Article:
Book Review: To Kill a Mockingbird by Harper Lee
This is a book review on To Kill a Mockingbird by Harper Lee. It is a book written from the perspective of a young child who is growing up in an era where the battle for civil rights is in full swing. The book is from the eyes of a naïve and innocent watcher who is unaware of the intricacies and complications of the issue.
To Kill a Mockingbird by Harper Lee is a book written from the perspective of a young child who is growing up in an era where the battle for civil rights is in full swing. The book is from the eyes of a naïve and innocent watcher who is unaware of the intricacies and complications of the issue. To Kill a Mockingbird highlights the fear and pain that accompanied the fight for equal rights for the black people and is written with a style that makes it one of the strongest novels written on the subject.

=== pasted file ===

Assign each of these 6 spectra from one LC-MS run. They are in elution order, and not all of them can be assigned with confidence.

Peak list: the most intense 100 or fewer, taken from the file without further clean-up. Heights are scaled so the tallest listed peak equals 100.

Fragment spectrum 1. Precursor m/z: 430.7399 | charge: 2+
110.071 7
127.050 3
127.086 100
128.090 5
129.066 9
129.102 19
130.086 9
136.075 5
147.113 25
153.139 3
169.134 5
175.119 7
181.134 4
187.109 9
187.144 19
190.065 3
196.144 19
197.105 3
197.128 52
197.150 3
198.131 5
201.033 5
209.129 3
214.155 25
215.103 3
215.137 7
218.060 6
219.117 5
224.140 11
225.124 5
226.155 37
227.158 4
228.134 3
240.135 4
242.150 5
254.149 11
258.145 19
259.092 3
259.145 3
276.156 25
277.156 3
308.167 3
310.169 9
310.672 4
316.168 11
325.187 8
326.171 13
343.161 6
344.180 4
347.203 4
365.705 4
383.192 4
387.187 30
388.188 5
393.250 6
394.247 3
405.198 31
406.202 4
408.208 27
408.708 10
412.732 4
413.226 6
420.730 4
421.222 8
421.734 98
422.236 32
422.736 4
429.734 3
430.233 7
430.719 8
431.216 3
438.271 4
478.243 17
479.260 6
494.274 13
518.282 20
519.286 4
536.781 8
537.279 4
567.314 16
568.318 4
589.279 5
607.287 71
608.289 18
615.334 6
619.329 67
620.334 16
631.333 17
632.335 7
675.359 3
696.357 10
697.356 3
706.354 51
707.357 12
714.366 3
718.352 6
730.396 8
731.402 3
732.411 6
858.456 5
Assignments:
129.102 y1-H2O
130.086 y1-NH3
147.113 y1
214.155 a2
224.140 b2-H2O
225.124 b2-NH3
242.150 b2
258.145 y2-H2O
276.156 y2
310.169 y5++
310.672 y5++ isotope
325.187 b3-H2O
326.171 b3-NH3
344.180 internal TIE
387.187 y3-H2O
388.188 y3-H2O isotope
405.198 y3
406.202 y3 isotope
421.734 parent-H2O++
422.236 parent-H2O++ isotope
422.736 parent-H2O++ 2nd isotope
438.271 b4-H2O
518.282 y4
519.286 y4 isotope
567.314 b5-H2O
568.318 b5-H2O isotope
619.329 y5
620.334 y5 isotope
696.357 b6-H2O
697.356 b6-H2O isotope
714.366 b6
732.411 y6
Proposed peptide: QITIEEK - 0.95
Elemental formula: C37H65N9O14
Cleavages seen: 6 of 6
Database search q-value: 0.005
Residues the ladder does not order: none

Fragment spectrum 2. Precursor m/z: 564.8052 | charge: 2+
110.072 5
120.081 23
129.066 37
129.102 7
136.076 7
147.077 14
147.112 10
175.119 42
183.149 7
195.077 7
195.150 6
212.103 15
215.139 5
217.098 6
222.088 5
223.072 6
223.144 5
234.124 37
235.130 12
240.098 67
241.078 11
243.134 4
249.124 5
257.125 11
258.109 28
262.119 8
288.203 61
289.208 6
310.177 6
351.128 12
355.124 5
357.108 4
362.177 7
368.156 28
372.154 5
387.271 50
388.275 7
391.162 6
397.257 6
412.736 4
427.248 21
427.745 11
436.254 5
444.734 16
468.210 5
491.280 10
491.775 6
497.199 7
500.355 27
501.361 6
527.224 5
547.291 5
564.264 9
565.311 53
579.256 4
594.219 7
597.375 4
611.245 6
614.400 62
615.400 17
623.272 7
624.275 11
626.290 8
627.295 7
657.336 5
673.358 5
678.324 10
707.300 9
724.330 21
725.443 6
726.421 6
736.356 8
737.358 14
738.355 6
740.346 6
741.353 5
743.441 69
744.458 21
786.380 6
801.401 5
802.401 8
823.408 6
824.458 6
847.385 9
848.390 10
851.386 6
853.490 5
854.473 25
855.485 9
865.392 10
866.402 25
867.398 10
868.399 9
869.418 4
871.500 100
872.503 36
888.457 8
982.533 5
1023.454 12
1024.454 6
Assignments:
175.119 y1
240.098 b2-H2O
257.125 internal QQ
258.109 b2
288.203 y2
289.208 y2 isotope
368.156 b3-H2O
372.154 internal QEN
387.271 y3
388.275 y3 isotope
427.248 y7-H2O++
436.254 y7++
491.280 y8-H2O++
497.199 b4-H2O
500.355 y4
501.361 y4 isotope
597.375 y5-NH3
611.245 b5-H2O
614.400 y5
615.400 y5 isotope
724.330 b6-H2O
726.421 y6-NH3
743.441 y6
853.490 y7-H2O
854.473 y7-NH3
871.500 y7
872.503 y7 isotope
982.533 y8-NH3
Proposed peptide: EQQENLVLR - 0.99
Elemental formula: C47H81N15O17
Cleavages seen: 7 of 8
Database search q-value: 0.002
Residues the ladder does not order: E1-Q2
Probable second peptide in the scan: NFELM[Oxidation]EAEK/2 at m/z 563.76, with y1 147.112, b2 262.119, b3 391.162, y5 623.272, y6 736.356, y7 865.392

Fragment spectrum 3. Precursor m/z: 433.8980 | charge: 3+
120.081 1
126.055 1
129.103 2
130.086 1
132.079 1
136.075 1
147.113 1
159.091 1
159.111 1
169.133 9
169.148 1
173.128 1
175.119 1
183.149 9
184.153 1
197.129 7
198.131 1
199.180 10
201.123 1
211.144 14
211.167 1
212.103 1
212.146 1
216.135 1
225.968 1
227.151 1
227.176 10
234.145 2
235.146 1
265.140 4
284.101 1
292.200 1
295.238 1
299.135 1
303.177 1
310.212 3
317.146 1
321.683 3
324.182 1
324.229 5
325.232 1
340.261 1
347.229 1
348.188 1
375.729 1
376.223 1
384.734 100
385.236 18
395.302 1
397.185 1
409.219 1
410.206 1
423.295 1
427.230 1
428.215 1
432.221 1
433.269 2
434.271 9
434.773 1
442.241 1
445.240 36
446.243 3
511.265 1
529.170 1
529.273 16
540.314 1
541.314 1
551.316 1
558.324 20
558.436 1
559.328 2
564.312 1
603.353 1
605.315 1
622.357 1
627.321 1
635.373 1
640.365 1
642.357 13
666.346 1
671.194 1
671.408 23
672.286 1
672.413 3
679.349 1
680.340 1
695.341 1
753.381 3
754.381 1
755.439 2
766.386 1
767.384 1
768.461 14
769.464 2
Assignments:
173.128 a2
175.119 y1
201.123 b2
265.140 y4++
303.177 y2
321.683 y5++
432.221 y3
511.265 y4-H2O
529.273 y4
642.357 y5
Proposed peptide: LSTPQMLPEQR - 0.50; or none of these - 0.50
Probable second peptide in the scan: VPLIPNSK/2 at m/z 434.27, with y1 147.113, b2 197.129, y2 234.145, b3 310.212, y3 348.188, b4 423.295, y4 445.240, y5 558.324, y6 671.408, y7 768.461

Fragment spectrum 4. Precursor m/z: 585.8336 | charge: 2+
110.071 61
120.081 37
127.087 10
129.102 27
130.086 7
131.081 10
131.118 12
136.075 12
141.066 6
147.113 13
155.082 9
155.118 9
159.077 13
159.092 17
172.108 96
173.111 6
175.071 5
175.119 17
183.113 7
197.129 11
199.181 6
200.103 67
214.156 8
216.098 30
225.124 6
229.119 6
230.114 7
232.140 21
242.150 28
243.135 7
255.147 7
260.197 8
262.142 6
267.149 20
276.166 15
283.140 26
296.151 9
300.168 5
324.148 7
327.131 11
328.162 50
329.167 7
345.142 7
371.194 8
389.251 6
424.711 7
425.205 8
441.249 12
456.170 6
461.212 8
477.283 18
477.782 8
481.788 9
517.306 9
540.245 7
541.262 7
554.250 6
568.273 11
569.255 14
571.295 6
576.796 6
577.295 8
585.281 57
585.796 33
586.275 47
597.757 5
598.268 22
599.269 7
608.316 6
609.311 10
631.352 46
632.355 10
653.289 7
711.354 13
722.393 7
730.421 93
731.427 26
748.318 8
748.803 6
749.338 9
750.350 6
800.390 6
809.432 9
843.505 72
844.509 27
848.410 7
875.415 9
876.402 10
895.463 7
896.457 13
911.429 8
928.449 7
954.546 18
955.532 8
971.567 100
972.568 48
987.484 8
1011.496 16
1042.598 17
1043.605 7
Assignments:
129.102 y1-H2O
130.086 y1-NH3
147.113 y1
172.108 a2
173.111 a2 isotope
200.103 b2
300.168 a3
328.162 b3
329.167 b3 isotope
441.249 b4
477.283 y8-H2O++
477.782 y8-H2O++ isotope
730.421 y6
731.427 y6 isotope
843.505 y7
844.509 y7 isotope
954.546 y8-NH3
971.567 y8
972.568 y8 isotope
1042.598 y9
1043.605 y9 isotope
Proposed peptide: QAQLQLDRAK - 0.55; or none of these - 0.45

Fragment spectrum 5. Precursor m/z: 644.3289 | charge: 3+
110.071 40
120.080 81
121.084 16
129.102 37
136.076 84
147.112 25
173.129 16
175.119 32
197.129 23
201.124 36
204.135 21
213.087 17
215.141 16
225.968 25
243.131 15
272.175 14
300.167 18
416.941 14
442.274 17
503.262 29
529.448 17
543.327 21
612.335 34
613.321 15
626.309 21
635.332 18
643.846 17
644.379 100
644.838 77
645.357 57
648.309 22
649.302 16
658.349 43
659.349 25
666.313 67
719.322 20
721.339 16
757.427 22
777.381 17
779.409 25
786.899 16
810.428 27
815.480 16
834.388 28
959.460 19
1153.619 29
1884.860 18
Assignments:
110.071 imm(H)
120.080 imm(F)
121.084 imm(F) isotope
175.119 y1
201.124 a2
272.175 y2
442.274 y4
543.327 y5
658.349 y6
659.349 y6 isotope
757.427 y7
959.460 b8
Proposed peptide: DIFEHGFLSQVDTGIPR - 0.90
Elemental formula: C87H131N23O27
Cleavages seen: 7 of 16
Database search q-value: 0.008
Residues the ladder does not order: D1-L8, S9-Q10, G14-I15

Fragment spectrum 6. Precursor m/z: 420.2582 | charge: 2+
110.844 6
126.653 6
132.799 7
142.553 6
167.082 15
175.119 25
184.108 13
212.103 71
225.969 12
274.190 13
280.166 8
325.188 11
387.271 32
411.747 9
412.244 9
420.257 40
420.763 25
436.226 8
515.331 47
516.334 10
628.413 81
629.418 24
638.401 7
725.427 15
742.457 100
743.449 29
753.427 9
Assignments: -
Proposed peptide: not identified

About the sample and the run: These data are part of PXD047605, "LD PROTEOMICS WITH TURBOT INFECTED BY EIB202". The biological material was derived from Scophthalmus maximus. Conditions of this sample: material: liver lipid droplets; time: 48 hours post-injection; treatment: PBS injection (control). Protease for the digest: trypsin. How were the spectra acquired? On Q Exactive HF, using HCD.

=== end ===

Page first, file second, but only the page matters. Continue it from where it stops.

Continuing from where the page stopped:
The book begins with the ideas of Scout, a young girl, who lives with her father Atticus and brother Jem. The story revolves around Scout’s thoughts about visiting school for the first time, her friend Dill, her adventures with Jem and Dill and her inhibitions over her father’s case. The book is written during Depression which makes the conditions around this young girl harsh and difficult.
The story has several themes but the major one focuses on Atticus’s acceptance to defend a black man named Tom Robinson. The book is a quest to examine the ethos of human integrity. Good and evil is a theme that is constantly repeated in the book in an attempt to understand what exists in the conscience of each human being. This is evident in the character of Atticus who not only plays the role of parent to his children but is a constant teacher to them and in fact the entire town. While Atticus fails at the end of his trial and Robinson is convicted and despite the punishment of a mere arrest, is killed, the book makes it evident that good survives.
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